Link to PDFOffice of Government Ethics88 x 16
Letter to Counsel for a Governmental Commission dated October 27, 1988
This is in response to your request for comments on a draft memorandum dealing with a proposed arrangement under which an employee of [a governmental commission] is to serve on a committee advising a commission grantee with respect to a program that is funded in part by a commission grant. The memorandum sets forth guidelines for the employee's participation on the advisory committee and specifically cautions regarding attempts by the grantee to influence evaluation of grant performance or funding of the program involved. This particular caution, coupled with the fact that the employee's title is [manager to evaluate grants] raises the basic question of whether the employee should be assigned to serve on the advisory committee.
The first issue to be addressed is whether the anticipated service will place the employee in a relationship to the grantee that would preclude him from performing his official duties as the commission's [manager to evaluate grants]. Under 18 U.S.C. § 208, an employee may not participate personally and substantially in any particular matter, such as evaluation of a grant, that affects the financial interests of an organization in which he is serving as "officer, director, trustee, partner or employee." Depending on how the particular advisory committee is constituted, service on an advisory committee to a private entity could create an employment relationship with that organization. As noted in OGE 82 x 22, an individual who serves on a Federal advisory committee may, simply by virtue of that service, become a Federal employee. Although the draft memorandum indicates that the employee's service to the advisory committee is to be performed in his official capacity, the fact that other members of the advisory committee receive compensation could be relevant to a determination of whether such service creates an employment relationship.
Even if service on the advisory committee were found not to create an employment relationship, the Standards of Conduct, should be considered. Under 5 C.F.R. § 735.201a, commission employees are required to avoid any action which might result in or create the appearance of giving preferential treatment to any person, losing complete impartiality and making a Government decision outside official channels. Although mere membership in an organization is not within the prohibition of 18 U.S.C. § 208, we have advised that employees who are members of an organization seeking an agency grant should generally be required to recuse themselves from taking official action on that grant application. See OGE 86 x 19. That same guidance would apply to matters of grant administration and to relationships with a grantee created by such undertakings as serving in an advisory capacity. In this particular case, we fail to see how the employee could both serve on the advisory committee and fulfill his grant evaluation duties without giving the appearance of losing impartiality or giving preferential treatment.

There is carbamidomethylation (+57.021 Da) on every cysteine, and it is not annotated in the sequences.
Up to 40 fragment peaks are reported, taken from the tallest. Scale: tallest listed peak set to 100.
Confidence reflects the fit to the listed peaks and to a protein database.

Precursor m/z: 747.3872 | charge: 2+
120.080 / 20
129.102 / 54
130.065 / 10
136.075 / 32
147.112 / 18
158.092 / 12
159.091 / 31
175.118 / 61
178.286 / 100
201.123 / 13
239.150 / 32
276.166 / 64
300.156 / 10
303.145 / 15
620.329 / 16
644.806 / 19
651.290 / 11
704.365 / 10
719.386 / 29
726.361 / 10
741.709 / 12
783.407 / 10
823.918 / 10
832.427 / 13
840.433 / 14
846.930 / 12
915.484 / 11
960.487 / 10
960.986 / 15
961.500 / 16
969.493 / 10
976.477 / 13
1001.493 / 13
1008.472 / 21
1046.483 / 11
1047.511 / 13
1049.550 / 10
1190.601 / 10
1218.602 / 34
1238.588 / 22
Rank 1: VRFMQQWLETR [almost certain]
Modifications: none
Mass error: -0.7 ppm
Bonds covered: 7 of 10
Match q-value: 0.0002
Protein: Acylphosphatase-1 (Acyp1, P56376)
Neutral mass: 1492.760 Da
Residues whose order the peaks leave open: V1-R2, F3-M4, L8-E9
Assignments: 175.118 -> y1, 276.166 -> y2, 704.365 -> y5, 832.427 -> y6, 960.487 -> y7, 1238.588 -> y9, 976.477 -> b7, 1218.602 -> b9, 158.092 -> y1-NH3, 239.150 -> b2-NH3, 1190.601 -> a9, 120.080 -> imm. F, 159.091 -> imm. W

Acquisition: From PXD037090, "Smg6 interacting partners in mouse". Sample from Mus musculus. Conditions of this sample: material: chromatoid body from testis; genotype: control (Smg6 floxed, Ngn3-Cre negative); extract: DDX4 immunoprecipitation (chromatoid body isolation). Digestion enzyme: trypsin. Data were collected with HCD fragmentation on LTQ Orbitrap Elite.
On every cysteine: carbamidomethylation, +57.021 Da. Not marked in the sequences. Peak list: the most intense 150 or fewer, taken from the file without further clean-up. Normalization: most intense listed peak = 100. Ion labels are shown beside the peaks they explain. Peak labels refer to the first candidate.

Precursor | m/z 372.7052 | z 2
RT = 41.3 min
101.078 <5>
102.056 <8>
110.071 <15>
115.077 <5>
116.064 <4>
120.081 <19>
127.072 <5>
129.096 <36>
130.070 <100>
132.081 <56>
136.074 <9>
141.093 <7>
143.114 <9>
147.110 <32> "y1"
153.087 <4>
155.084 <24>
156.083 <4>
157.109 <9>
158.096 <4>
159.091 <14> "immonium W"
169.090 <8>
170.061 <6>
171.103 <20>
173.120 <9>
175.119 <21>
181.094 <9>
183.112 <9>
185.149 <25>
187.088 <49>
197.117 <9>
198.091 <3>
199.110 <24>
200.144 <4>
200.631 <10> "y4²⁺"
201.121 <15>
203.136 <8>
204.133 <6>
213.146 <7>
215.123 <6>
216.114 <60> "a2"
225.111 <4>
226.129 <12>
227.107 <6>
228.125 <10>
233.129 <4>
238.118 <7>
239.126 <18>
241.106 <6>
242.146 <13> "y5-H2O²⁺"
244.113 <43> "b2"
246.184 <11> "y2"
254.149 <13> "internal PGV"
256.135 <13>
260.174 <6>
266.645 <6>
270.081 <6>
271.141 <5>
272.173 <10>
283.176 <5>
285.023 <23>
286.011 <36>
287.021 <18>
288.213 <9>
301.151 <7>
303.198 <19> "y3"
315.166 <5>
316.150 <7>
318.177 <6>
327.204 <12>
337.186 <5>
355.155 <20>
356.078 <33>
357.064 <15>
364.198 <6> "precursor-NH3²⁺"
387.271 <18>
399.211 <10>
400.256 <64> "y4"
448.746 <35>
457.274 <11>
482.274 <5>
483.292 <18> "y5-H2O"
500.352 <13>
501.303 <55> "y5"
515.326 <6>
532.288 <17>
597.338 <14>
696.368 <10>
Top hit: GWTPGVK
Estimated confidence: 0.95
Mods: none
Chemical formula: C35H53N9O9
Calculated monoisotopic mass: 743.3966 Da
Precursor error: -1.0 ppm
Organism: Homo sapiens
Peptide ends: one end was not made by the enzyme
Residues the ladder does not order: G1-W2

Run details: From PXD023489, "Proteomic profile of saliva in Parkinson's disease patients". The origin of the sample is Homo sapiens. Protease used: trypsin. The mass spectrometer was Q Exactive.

Paragraph 11 of the draft memorandum deals with the possibility that some of the advisory committee meetings may involve discussions of program dealings with the commission or strategy to be used in applying for supplemental grants. This raises the additional concern that the employee may be perceived as making decisions about the grant outside official channels. It also highlights the potential problems in assigning any commission employee to serve on the advisory committee. Given the commission's relatively small staff, any commission employee's participation in such discussions could not help but raise questions about favorable treatment and possible misuse of confidential information.
We would suggest that the commission reevaluate whether the [manager to evaluate grants] or, for that matter, any commission employee should be assigned to serve on the grantee's advisory committee. In the event the commission decides to assign an employee who does not have responsibilities relating to the grant, the cautions contained in paragraphs 5, 10, 12 and 13 would appear to be unnecessary. The advice contained in paragraph 7 regarding acceptance of food and refreshments should be rephrased to reflect more accurately the standards set forth in OGE 87 x 13. While the memorandum recognizes that the applicable exception is for food and refreshment of nominal value provided on infrequent occasions in the ordinary course of a business meeting, the paragraph suggests that any but a lavish meal provided to all advisory committee members would fall within the exception and that the employee could attend and partake of refreshments provided at any reception sponsored by the grantee.
Frank Q. NebekerDirector